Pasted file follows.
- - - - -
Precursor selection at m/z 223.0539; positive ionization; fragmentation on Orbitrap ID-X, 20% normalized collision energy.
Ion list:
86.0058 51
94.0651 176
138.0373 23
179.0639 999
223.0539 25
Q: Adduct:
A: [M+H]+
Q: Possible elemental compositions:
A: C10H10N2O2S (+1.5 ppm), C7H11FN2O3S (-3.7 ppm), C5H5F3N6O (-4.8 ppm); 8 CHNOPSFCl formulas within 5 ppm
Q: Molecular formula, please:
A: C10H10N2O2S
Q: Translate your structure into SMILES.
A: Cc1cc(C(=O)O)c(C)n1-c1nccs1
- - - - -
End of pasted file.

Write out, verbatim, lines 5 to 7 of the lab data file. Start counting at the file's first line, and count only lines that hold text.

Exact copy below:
138.0373 23
179.0639 999
223.0539 25